Ultimately, the Falcons got their stadium, backed in part by $200 million from the city’s hotel/motel tax. The Braves on the other hand were accused of blackmailing the city. I’ll give you this, Arthur Blank could be a better negotiator than Braves president John Schuerholz. Blank is co-founded of one of the world’s largest retail stores, is one of the richest men in Atlanta, is a large political contributor, and might very well have better business acumen than a man who’s spent most of his career building baseball teams. Whatever it may be, Arthur Blank got a stadium in the city, and John Schuerholz is moving the Braves to Cobb County.

Sadly, the coming days and weeks are going to be a nightmare for fans. The city is likely to push back hard against the Braves, claiming they were trying to extort $450 million from the city and pushed an untenable scenario on City Hall. Residents of Cobb County might not take kindly to the fact that someone’s taxes might go up in order to cover the estimated $450 million (although that figure is in dispute) in public funds to build the new ballpark. Whatever happens, we’re likely to see wall-to-wall news coverage as the details get worked out and it could be a political nightmare for all parties.

Despite his victory for the Falcons, Mayor Reed has lost a second professional sports franchise under his watch (don’t forget, the Thrashers left Atlanta for Winnipeg in 2011) and losing a team that called downtown Atlanta home for 50 years might not look good if he seeks another office after his second term as mayor is complete. Cobb County, a rather conservative county, could receive large amounts of flack from citizens over the expected cost of the stadium, especially when the county’s school system faces budget cuts almost every year. The Braves could also face fallout for the perception that they abandoned the city in favor of the suburbs.

Whatever happens, the Braves’ situation was untenable. It’s damn near impossible to get a game from the northern suburbs without sitting in endless streams of traffic. A lack of dining and entertainment options outside the stadium give you one of three options: tailgate, bring food into the stadium, or spend big bucks to eat ballpark food. Unless you are tailgating, when you get to the stadium, you go straight inside, and when the game is over, you went straight back to your car, negotiate traffic once again, and head home.

Not exactly an “experience.”

Despite trying to redevelop the areas around the park, it seems like the two sides were just unable to come to a deal and the Braves were forced to act. The team is dealing with difficult economic circumstances, and they need to improve their situation now. The Braves’ are facing lower payrolls (although their 2014 payroll is expected to rise slightly), smaller crowds (especially Monday through Thursday when school’s in session), and the inability to spend money to make money (if you think this team can currently afford to keep Jason Heyward, Freddie Freeman, and Craig Kimbrel longterm, you’re delusional) forced the Braves’ hand. It was time to act, even if it was as extreme as moving to Cobb County.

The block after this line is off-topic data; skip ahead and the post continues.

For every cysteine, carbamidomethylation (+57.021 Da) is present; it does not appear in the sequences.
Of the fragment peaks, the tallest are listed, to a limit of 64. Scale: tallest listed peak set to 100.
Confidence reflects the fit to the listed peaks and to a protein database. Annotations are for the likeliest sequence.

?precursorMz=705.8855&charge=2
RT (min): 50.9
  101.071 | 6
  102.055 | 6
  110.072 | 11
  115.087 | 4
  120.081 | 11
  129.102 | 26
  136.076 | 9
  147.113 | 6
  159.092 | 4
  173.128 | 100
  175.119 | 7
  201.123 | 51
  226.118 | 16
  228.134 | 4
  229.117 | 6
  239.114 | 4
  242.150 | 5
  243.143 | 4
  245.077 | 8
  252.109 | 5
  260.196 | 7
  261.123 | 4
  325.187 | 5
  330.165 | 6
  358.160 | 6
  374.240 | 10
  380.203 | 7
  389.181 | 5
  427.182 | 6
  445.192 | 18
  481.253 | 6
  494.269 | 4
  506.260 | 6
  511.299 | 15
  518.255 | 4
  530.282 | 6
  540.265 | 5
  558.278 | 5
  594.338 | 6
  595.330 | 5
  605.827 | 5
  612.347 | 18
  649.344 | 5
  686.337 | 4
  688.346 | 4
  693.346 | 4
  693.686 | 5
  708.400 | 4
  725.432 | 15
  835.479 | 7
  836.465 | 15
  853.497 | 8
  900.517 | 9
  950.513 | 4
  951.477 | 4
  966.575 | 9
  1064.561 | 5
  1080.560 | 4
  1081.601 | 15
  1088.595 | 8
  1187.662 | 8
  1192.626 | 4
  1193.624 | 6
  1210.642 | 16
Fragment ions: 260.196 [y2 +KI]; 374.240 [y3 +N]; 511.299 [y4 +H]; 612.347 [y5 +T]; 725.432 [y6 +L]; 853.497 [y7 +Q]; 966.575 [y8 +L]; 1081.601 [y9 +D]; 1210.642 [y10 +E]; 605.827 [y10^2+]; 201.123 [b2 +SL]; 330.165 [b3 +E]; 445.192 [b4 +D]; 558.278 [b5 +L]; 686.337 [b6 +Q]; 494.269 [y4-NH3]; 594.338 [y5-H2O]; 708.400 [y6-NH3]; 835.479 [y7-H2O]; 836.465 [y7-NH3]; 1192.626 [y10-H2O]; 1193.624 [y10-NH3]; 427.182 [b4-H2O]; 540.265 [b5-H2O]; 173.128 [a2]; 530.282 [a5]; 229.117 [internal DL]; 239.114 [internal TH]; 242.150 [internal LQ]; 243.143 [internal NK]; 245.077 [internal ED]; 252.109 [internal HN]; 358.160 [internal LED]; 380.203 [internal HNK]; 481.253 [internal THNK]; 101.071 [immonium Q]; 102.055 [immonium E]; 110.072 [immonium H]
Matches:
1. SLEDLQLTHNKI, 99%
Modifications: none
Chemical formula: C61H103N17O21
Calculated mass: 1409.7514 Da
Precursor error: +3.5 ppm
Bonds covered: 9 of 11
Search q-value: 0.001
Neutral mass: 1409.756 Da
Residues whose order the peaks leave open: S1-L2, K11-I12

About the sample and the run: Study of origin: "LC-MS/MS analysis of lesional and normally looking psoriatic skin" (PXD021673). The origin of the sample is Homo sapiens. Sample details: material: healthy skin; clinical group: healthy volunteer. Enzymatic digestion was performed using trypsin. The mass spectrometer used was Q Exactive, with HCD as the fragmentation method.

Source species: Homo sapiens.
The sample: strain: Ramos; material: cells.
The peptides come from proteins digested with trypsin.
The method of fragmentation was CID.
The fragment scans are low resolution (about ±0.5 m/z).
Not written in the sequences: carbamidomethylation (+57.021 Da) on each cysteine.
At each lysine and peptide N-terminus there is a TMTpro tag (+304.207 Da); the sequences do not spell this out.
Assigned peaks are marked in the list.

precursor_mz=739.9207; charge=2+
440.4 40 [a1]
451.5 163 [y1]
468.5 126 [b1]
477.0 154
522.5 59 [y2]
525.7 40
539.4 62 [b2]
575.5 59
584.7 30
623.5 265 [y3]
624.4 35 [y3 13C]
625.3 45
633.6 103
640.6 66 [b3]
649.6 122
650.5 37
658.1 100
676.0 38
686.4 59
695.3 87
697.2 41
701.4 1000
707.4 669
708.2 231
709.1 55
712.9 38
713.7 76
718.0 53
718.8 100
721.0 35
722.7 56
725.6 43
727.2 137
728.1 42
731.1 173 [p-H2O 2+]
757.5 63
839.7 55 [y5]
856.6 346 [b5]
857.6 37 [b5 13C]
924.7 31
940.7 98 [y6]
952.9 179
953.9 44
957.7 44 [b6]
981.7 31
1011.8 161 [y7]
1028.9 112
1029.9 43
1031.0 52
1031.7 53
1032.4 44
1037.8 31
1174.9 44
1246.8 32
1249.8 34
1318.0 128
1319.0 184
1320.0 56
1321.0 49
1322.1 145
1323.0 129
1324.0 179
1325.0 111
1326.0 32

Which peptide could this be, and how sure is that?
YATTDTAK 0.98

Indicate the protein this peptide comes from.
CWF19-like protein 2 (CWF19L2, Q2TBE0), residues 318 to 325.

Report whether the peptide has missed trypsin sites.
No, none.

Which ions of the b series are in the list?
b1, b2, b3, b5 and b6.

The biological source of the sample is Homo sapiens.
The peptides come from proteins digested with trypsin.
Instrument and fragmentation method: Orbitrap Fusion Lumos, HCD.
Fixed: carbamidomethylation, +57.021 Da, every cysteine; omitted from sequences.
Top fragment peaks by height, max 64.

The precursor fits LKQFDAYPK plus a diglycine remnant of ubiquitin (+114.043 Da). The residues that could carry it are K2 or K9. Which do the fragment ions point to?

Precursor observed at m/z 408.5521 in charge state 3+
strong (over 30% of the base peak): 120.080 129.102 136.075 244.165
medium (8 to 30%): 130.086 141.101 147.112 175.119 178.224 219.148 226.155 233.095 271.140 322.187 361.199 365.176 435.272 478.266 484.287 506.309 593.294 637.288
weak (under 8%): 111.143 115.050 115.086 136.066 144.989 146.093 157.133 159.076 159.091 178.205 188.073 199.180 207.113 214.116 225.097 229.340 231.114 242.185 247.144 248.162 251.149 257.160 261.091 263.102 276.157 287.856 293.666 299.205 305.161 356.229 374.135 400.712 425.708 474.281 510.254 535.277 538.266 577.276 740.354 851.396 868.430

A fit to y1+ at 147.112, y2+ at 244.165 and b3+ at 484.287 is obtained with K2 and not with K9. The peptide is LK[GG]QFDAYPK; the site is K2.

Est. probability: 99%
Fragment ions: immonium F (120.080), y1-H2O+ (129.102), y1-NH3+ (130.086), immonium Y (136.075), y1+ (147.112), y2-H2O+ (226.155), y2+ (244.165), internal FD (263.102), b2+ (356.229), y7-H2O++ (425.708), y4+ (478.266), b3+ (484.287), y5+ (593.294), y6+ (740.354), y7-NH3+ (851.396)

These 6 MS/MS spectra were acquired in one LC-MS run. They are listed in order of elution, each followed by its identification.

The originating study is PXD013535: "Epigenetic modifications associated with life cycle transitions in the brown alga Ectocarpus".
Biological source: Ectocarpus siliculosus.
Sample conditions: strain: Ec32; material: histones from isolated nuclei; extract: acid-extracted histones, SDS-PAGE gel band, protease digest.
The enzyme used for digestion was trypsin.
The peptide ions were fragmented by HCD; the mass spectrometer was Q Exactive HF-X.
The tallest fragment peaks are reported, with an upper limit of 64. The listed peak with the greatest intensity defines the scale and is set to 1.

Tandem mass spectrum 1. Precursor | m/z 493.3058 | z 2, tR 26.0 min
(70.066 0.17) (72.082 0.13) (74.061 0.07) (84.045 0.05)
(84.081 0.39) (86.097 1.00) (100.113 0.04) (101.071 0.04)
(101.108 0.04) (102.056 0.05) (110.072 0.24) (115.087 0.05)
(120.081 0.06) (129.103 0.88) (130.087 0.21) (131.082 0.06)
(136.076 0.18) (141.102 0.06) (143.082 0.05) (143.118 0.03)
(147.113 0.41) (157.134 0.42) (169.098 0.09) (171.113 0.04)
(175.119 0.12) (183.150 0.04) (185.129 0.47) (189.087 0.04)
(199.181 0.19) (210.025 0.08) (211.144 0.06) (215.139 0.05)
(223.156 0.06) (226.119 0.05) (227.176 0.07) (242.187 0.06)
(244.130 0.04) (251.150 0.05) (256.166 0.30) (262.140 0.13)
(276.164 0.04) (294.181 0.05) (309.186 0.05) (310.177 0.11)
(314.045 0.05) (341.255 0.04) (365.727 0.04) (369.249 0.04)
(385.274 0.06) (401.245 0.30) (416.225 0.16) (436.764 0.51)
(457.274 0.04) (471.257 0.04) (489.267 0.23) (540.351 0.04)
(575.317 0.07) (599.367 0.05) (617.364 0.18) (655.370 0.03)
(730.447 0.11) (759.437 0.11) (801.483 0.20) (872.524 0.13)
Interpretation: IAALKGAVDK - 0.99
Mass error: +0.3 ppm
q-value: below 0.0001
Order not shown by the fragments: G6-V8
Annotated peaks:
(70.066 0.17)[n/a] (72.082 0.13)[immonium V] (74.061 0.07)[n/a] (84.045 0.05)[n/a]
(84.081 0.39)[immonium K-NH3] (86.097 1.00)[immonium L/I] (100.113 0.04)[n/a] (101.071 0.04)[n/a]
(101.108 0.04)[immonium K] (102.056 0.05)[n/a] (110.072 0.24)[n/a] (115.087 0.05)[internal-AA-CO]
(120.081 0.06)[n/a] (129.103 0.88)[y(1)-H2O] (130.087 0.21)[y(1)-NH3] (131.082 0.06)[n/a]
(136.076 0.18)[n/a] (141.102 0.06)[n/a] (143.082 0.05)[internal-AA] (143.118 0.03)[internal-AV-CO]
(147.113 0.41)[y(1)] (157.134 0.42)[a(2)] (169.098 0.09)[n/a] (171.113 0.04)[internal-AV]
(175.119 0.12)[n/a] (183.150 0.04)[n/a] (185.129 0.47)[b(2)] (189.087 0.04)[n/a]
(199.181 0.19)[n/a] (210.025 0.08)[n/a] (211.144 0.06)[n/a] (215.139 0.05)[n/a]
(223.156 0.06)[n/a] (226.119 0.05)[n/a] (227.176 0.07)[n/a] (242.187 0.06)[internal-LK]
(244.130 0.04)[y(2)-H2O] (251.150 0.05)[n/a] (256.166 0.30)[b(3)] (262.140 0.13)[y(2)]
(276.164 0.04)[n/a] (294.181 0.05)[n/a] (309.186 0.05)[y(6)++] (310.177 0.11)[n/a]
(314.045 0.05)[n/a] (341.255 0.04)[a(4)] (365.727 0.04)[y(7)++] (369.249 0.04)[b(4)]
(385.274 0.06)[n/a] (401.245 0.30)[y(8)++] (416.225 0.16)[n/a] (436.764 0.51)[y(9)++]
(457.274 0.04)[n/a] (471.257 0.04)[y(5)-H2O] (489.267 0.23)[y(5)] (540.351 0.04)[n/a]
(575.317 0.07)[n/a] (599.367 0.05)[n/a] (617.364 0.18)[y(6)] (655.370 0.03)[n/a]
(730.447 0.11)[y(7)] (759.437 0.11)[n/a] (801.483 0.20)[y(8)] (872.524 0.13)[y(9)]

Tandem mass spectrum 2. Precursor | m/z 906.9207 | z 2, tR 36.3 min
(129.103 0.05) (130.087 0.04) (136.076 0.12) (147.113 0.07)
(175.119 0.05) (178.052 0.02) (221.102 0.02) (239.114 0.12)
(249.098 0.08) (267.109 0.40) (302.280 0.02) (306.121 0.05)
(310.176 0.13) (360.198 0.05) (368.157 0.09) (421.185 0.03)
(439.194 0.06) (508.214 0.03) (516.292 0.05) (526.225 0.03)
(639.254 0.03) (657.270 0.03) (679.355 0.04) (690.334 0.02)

We have a tendency to jump to conclusions when a story breaks and today was no different. Hyperbole filled social media as fans were reacting with a  range of emotions from anger to joy. Most, like myself, were just shocked. I yelled “WHAT?!?” so loud this morning that I’m pretty sure my neighbors thought something serious just happened in my apartment. Little do they know how much I love my Braves.

Honestly, we don’t know what this means other than starting in 2017, you won’t be watching the Braves in Turner Field anymore. The Braves’ final season at the Ted and in downtown Atlanta marks their 50th anniversary in the city of Atlanta. Perhaps it’s a fitting time to end the Braves’ exile in a part of Atlanta separated from the rest of the city by the Downtown Connector and it will give us all the chance to reflect on 50 years that gave us Atlanta’s first Major League Baseball team, 16 division titles, 5 NL pennants, a World Series, Henry Aaron’s 715th home run, Bobby Cox, Chipper Jones, Dale Murphy, Maddux, Glavine, Smoltz, and host of other great players, memories, and moments.

It’s not the end of the Atlanta Braves, but 2016 marks the end of an era for the city, the fans, and the team.

Rather than bickering over the move, or sitting in the comfy confines of our suburban fortresses awaiting the team’s arrival, let’s head down to the Ted for three more seasons of great baseball. Who knows, we might win a playoff game or two before the Braves close the book on their time in the City Too Busy To Hate.